19-year-old student Johannes Scheller from the German city Tübingen took steps to ensure that Telekom's plans would be discussed in Germany's lower house of parliament, the Bundestag. He created an online petition at the Bundestag website that received 50,000 signatures in just four days. That's the number required for a parliamentary committee to take up the topic introduced in a petition. Although it will be discussed by just a small circle of Bundestag members and not at a general meeting, the issue of net neutrality is now officially on the Bundestag agenda.
In the petition, Scheller wrote, "May the German Bundestag pass a law that requires all Internet service providers to treat users' data packets equally, regardless of their content or where they came from. In particular, no content, service or service provider will be put at a disadvantage, artificially slowed down or, above all else, blocked."
Alongside the petition, the German public continues to discuss the issue, and pressure is mounting on Telekom. The company has since announced it would not reduce speeds by as much as originally planned. Instead of the painfully slow 384 kilobits per second originally announced, the surfing speed would be reduced to two megabits per second. But the company intends to stand by its original concept.
Members of the federal government have also seen a need to act on the issue. Until now, the ruling coalition consisting of the Christian conservative CDU/CSU and free-market liberal FDP - in contrast to the opposition Social Democratic, Green and Left parties - has rejected introducing a net neutrality law.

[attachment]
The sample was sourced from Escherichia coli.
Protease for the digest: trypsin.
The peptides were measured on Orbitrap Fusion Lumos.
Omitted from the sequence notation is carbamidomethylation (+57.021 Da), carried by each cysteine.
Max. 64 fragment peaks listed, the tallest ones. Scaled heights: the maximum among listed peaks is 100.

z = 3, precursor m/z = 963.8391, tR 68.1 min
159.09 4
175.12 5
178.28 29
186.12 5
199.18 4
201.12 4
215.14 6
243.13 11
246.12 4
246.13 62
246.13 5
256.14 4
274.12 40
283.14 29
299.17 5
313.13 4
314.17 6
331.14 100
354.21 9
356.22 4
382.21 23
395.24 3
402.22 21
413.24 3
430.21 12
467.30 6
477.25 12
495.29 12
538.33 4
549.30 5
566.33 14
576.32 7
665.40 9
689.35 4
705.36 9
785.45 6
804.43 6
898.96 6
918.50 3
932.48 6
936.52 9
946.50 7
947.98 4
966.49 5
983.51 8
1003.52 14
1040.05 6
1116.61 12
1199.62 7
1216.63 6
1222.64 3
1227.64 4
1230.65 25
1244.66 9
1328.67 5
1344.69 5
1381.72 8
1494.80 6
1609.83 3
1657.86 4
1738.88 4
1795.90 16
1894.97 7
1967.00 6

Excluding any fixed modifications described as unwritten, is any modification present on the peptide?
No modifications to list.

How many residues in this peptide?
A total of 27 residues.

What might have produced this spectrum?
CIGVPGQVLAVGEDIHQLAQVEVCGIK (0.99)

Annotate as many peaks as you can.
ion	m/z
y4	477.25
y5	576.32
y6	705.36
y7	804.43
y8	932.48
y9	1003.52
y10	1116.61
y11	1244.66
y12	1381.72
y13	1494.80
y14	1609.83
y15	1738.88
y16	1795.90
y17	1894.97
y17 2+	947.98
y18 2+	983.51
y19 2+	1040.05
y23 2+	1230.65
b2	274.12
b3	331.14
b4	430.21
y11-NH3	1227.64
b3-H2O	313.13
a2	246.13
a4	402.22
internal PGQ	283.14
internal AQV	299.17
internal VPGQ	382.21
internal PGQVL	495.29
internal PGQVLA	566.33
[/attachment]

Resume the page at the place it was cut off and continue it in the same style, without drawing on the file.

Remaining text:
But FDP party head and Economics Minister Philipp Rösler has now promised such legislation. He plans to introduce a regulation that would force internet providers to transport all of their data to customers at the same speed. As such, providers could not promise faster speeds to third parties in exchange for a fee. The law is intended to be finished by the end of this legislative period, which concludes on September 22.
Time will tell what shape the law will take after it passes parliamentary hearings. Internet activists like Markus Beckedahl remain skeptical. Beckedahl said he fears that the federal government will do nothing about Telekom's broader plans to drop surfing speeds for users after a certain data limit is reached, with the result that the same fees will have to be paid to fast-track certain data.
On Monday (24.06.2013), the parliamentary committee set to discuss Scheller's petition will meet, and their discussion will be presented live on www.bundestag.de. Before a committee numbering up to 26 members, Scheller will present his concerns. On the same day, a Bundestag subcommittee on new media will also take up the topic of net neutrality and hear from experts, including a Telekom representative.
It is improbable that the petition will directly result in a law. Germany sees many petitions addressed each year - and as of 2005, they can be conducted online. In 2012, 15,724 petitions were created, which averages to 43 per day. Thus far, none have resulted in a law. However, Scheller's petition has already had a significant effect by drawing public attention to the issue of net neutrality.